29 March 2021 / FIXED INCOME
Why the Eurozone Will Not Mirror China's Post-COVID Recovery
After an initial strong rebound, a period of eurosclerosis could loom.
- The eurozone will be one of many regions around the world hoping that its post‑COVID recovery mirrors that of China.
- However, after a strong initial rebound, the European Union’s recovery is likely to take longer and be more painful than China’s.
- This would weigh on medium‑term eurozone growth and likely strengthen the renminbi against the euro.
China’s success in quickly getting its economy back on track in the wake of the coronavirus will be studied closely by other regions hoping to achieve the same. The eurozone in particular, which faces the possibility of extended lockdowns as the European Union (EU) struggles with its vaccination program, will be hoping that China’s experience offers a template for its own path to recovery. However, while China’s experience contains some lessons for the EU, the economic and political differences between the two regions mean that, after a strong initial rebound, the EU’s recovery is likely to take longer and be more painful.
A Tale of Two Pandemic Responses
China’s approach differed from the eurozone’s in key respects
We would expect this to weigh on medium‑term eurozone growth, keeping yields on euro‑denominated debt lower than the debt of other major economies, particularly the U.S. It will also mean the renminbi is likely to strengthen against the euro over the medium term.
China’s Economy Is Back on Track
(Fig. 1) It has assumed its pre‑COVID trajectory
China’s Lesson in How to Respond to a Crisis
China responded relatively aggressively to contain the initial outbreak via a mix of strict quarantine policies, technology, and large‑scale testing. Social pressure to comply with measures such as mask‑wearing and lockdowns was high. As a result, while the outbreak initially spread to most cities in China and the authorities were grappling with significant scientific uncertainties given the novelty of the virus, they managed to successfully contain the spread and began reopening the country over February and April for the Hubei province. Although there have been a handful of scattered outbreaks since then, the authorities have been able to get them quickly under control with minimal disruption via mass testing and targeted quarantines.
As the public health situation came under control and movement restrictions were relaxed, the government reignited the economy through a mix of fiscal, monetary, and regulatory tools. A key feature of the government’s approach was its focus on getting the supply side of the economy back up and running while being relatively more measured in its support for demand.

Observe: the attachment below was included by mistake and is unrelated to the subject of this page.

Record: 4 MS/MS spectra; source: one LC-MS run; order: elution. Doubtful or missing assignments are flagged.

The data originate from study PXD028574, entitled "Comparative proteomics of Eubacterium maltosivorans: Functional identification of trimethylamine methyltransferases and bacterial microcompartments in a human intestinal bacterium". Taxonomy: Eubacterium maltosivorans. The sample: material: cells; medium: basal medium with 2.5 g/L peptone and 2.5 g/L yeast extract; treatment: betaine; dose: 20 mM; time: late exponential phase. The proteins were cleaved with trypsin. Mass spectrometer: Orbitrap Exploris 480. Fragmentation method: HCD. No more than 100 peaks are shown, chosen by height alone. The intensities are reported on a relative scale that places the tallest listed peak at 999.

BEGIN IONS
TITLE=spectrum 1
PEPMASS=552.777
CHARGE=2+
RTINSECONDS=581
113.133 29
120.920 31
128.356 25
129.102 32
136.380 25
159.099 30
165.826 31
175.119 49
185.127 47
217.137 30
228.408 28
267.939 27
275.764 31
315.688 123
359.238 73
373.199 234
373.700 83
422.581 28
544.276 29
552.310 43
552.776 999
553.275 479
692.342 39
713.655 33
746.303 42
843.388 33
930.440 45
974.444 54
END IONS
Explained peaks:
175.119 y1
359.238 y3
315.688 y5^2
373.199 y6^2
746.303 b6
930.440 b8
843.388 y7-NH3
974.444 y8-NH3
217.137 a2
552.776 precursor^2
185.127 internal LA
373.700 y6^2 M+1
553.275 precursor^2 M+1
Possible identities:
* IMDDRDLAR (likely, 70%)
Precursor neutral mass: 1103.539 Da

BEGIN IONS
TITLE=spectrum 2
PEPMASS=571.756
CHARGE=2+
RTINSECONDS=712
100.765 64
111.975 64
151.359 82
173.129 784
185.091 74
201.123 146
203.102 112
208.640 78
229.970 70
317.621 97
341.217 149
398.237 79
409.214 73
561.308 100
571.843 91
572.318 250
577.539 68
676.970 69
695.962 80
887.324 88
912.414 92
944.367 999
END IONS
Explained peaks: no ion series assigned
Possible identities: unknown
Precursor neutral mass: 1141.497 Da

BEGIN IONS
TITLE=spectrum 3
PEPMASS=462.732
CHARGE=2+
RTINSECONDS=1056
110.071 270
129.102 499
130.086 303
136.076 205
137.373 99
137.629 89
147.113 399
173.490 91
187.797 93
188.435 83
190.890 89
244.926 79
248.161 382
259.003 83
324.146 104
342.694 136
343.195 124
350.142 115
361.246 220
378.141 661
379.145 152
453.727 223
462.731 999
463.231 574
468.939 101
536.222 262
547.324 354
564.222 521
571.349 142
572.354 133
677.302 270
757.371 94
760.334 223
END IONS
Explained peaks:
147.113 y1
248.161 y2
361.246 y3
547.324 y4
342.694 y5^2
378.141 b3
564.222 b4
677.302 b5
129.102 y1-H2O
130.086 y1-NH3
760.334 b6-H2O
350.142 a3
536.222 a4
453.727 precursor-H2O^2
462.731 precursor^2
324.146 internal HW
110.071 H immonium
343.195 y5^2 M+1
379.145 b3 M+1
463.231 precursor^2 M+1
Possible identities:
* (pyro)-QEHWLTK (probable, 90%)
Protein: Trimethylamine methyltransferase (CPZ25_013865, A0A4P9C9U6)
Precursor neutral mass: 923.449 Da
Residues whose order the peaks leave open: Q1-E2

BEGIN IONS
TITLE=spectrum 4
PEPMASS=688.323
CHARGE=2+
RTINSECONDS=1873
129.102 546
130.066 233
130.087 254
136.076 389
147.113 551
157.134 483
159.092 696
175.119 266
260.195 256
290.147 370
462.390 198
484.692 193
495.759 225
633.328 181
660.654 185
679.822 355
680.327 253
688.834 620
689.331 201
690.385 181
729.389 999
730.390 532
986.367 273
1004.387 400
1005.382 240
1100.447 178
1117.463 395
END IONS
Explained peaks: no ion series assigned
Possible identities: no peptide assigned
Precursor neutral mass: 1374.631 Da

On the fiscal side, the Chinese government expanded its augmented deficit (as measured by the International Monetary Fund) by 5% to 6% of gross domestic product (GDP). Fiscal measures focused on providing tax and social security contribution relief, boosting unemployment assistance—including expanded coverage to migrant workers—and enabling local governments to borrow more to spend on infrastructure. On the monetary side, the People’s Bank of China increased the pace of its liquidity injections by lowering repo and term lending rates and cutting bank reserve requirements.
Deep recessions often lead to vigorous recoveries, but economies typically do not return to the path they were on prior to the recession. China’s priority of getting the supply side back up and running enabled it to buck this trend: Although the initial shock from lockdowns was painful (GDP fell 7% year on year in the first quarter), the successful public health and economic policy response led to a relatively quick V‑shaped recovery, with growth returning in the second quarter and getting back to its pre‑COVID trend rate by the fourth quarter.
As in a regular business cycle recovery, China’s rebound was initially driven by the manufacturing sector: China supplied key goods to the rest of the world as other countries faced disruptions, with a large jump in exports driven by medical equipment and electronics to aid working from home. On the other hand, those services requiring personal interaction (e.g., eating out) lagged and only began to recover toward the end of last year. Nevertheless, the initial outperformance of its manufacturing sector helped China to return to the previous trend growth path—almost as if the pandemic‑induced recession had never happened.
Why Europe Is Different
EU governments adopted a reactive and mostly national approach to containment in the first wave. Political resistance to imposing restrictions on personal liberty, combined with concerns over the cost of shutting down economies, meant that most countries only imposed significant restrictions in response to sharply rising case numbers. On the other hand, central and Eastern European (CEE) members of the EU that had preemptively imposed very tough personal restrictions avoided the first wave almost completely. This showed that, even in Europe, strong preemptive action supported by modern technology could have significantly reduced the initial outbreak of COVID‑19, and the associated economic losses.